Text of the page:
Hannah Wengertsman, Head Athletic Trainer and Physical Therapist for the Phoenix Mercury since 2020, has a unique background, skillset and role here in the Valley.

Wengertsman, whose father was in the military, grew up moving all over the country. She and her family would uproot to a new location every two years, even living abroad for several years in England and Peru.

“I lived all over which I really think helped make me adaptable and flexible, which you have to be for this kind of job, especially with the travel and the crazy schedule,” said Wengertsman.

Wengertsman grew up running track and cross-country which led to her passion for physical therapy and athletic training early on.

“I was an athlete in high school and had several injuries myself and spent a lot of time in the athletic training room, I think that’s what really sparked my interest at the beginning.”

As a long-distance runner, she was no stranger to overuse injuries, suffering her share of stress fractures – an injury she says is particularly common in female athletes. Her time in the training room rehabbing these types of injuries inspired her to want to work with female athletes.

Knowing exactly what she wanted to do going into college, Wengertsman wasted no time and enrolled at Boston University in the combined BS/DPT program, which allows students to earn their bachelor’s degree and become a licensed physical therapist in six years, rather than the usual seven.

During her time at BU, Wengertsman honed her craft and diversified her skill set by working with more than 25 different teams, including teams from neighboring schools like Boston College, Harvard University and the Massachusetts Institute of Technology.

She graduated with a bachelor’s degree in athletic training in 2016 and a doctorate in physical therapy in 2018 – a unique combination that sets her apart from many of her peers in the industry.

“I think I have a kind of unique mixed skillset because I have both degrees, so I really love that I see an athlete from the time an injury happened all the way through to their return to play.”

Wengertsman explained how athletic trainers – the ones you see on the sidelines – deal primarily with the diagnosis and acute management of injuries during the game, while physical therapists work more behind the scenes, focusing on athletes’ rehabilitation, return to play and long-term injuries.

Getting to do both roles and being with an athlete through their entire journey back from injury is one of the things Wengertsman finds most rewarding about her job.

“My everyday responsibilities cover a wide range of things. Anything medical having to do with Mercury players is usually something I handle, so whether it’s treatment before practice, rehabbing an injury, setting up a doctor’s appointment or even packing all of the medical equipment we need to take on the road trip, there’s a huge range of things that I do, and it really depends on the day.”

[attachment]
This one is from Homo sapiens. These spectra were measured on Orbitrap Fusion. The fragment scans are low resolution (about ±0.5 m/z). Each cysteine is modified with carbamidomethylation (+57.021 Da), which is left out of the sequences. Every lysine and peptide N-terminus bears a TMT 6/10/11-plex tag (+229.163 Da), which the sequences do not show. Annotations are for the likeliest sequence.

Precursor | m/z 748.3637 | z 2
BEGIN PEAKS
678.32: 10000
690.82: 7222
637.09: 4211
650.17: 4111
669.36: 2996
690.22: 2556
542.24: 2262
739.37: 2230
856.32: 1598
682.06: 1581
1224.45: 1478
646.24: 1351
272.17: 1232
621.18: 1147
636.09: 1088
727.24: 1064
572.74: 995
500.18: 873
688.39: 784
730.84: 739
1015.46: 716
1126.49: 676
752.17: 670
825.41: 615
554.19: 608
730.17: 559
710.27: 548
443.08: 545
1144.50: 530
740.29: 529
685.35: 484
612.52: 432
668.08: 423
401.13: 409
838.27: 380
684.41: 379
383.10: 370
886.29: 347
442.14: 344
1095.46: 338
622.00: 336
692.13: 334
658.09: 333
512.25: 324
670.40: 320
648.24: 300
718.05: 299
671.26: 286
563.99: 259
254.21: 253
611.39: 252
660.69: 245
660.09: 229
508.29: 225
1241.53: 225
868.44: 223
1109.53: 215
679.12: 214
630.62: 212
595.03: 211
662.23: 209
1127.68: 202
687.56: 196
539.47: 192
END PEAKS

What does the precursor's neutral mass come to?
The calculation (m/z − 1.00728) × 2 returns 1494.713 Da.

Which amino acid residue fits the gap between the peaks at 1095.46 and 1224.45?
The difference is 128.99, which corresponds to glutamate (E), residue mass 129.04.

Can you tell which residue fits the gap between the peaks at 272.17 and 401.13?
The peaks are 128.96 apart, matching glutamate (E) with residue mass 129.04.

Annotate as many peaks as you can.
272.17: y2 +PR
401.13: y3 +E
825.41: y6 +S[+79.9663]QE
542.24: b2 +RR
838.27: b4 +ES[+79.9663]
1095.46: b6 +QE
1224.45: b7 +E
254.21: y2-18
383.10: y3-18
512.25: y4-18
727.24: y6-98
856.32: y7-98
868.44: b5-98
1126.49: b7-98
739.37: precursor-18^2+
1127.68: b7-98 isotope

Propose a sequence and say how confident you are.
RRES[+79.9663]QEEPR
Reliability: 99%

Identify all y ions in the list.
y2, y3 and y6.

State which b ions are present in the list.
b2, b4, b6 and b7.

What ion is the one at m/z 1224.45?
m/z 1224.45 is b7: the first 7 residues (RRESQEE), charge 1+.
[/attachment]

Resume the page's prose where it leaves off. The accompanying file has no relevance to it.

While Wengertsman works primarily with the Mercury, she also gets the unique opportunity of helping the Suns and assisting with the rehab of injured players who stay behind on road trips.

“I’m so fortunate to be part of this organization specifically because there are not a lot of WNBA teams that are so closely knit with an NBA team. It really does feel like one family. So being able to bounce ideas off the Suns’ staff and shadow them, I’ve learned a ton from them in my last three seasons here. That’s something I’ll always be grateful for, having that staff to work with and the opportunities to just continue to learn and grow alongside them, especially during the offseason.”  

This is not the only unique opportunity that has come Wengertsman’s way since she arrived in the Valley. Back in the fall, she was chosen to be part of Team USA’s athletic training staff for the 2022 FIBA Women’s Basketball World Cup in Australia.

Wengertsman returned to Phoenix with more than just great experience under her belt.

“It was a huge honor to be able to work with USA Basketball, especially on the world stage in something like the FIBA World Cup. And then bringing home a gold medal was even more special. A huge sense of pride for our country and women’s basketball players in general. Being able to bring home a gold medal is something I’ll never forget.”

For Wengertsman, getting to work with some of the best female basketball players in the world – both with the Mercury and Team USA – and seeing the women’s game grow has been a privilege.

“I’m a huge advocate for women’s sports and I think the WNBA is just continuing to grow. I’ve seen the evolution over the last three years so I’m excited about what’s ahead for the league.”

“The players of the WNBA are the best women’s basketball players in the world, but they’re also advocates in their communities and they’re just really involved – I love to see what they do off the court too. They’re an inspiring group of women and I’m so humbled and honored that I get to work with them every day.”

Working closely with any team forges family-like bonds, but Wengertsman particularly enjoys being in basketball where the team and staff are smaller and more intimate.

“I think what makes it so rewarding is just getting to know the players on such a personal level. They feel like an extension of my family, which makes it so fun to come to work every day.”

Mercury guard Shey Peddy – who is rehabbing a ruptured Achilles tendon – walked by during the conversation with Wengertsman.

“BEST TRAINER EVER!” she shouts with a huge smile on her face.

Wengertsman already has her gold medal and this year, she’ll look to bring not one, but two championships to the Valley – one ankle taping, injury evaluation and rehab exercise at a time.